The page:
So, you have your business plan in place and you’re raring to get started steering your own ship. Where many new business owners run into problems in the first year, however, is with cash flow. The big costs are easy to spot; it’s the small additional costs that can add up and cause short term problems. Here are some of the costs to look out for when planning for your new business.
Fit-outs and installation
Plumbing, carpentry, electrical services and interior decorating…the list goes on. Whether you’re in retail or fitting out your new office, getting your premises ready for business is one area that can quickly skyrocket –and issues such as old wiring or shoddy workmanship can throw unexpected costs into the mix too. In this case, a short term new business loan may help you to complete the fit-out in time for your opening date to ensure you get started on the right foot.
The many costs of having a team
Many new business owners know the wage to be the biggest expenditure of having employees, however there is a whole multitude of other costs to take into consideration. You’ll be paying for superannuation, WorkCover and annual leave. There’s the cost of break room supplies and potentially uniforms. Plus, one big hit to cash flow is the process of hiring and training new staff, which can easily add up to tens of thousands of dollars depending on your business.
Licensing and insurance
No matter what your business type, there will be costs involved in complying with legislation and covering yourself for the worst case scenarios. Most businesses will be paying premiums for public liability insurance and, if you have premises, fire and damage insurance too. You may also have industry-specific licensing, registration and permit fees to account for in your new business finance plan.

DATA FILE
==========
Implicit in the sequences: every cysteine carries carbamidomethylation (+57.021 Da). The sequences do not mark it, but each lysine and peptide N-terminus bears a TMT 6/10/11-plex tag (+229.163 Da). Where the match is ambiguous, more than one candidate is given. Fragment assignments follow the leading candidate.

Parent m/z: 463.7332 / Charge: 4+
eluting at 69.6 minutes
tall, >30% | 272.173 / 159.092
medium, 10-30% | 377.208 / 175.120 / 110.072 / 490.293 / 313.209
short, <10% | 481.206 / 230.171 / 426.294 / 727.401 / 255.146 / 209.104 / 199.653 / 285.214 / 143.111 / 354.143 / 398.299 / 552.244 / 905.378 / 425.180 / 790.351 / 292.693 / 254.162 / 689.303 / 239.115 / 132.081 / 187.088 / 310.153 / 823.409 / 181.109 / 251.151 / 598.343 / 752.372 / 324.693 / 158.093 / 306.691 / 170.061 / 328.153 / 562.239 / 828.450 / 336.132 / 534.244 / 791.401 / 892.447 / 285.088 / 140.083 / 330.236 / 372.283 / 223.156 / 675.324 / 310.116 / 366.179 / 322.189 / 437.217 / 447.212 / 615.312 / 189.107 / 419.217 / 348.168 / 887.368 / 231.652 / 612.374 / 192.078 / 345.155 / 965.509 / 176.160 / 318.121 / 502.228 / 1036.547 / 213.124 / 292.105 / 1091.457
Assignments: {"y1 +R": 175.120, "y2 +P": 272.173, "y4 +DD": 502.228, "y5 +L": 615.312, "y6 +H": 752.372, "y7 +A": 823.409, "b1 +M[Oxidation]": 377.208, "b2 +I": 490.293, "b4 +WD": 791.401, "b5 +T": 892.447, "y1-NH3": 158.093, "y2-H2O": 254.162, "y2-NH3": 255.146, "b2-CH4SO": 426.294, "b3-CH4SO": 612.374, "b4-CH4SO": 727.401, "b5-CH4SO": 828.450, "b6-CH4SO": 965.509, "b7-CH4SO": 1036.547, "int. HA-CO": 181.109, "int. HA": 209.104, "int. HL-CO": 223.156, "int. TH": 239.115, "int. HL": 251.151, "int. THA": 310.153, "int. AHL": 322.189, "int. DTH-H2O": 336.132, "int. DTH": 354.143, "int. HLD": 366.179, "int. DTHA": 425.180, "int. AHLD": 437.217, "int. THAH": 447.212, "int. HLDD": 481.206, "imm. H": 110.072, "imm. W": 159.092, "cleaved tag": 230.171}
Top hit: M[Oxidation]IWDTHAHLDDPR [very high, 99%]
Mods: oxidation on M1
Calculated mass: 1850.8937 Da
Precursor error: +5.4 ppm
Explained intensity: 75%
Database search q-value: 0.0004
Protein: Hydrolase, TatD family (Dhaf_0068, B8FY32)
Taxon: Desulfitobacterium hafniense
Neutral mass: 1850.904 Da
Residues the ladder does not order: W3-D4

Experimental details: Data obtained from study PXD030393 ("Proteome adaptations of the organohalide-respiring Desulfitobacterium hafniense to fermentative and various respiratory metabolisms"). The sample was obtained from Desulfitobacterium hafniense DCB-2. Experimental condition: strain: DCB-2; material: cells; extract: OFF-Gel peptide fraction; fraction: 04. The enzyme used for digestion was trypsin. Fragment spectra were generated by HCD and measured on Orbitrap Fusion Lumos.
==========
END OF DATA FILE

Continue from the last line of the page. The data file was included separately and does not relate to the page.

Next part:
Stock in hand
Controlling your stock levels is a crucial part of successful business management. The trick is to avoid over-buying or under-selling to maintain healthy cash flow and stock levels, and taking measures to move perishable or seasonal stock for optimal returns. There are also warehousing, insurance, shipping and financing costs to factor into your stock allowance.
One potential pitfall for many new businesses is the first year of tax obligations, which will likely include yearly or quarterly GST payments as well as PAYG costs. Setting up a separate account for your tax obligations can help to avoid last-minute panic as the end of financial year looms. It’s also a good idea to talk to your accountant early on to go over what you’ll need to keep aside for your particular tax payments.
With careful planning in place for your new business finance, you’ll be well on your way to building a thriving business. If you need something extra to get you to launch day or to set you on the right track for success, contact the team at Interim Finance to discuss our flexible options for new business loans.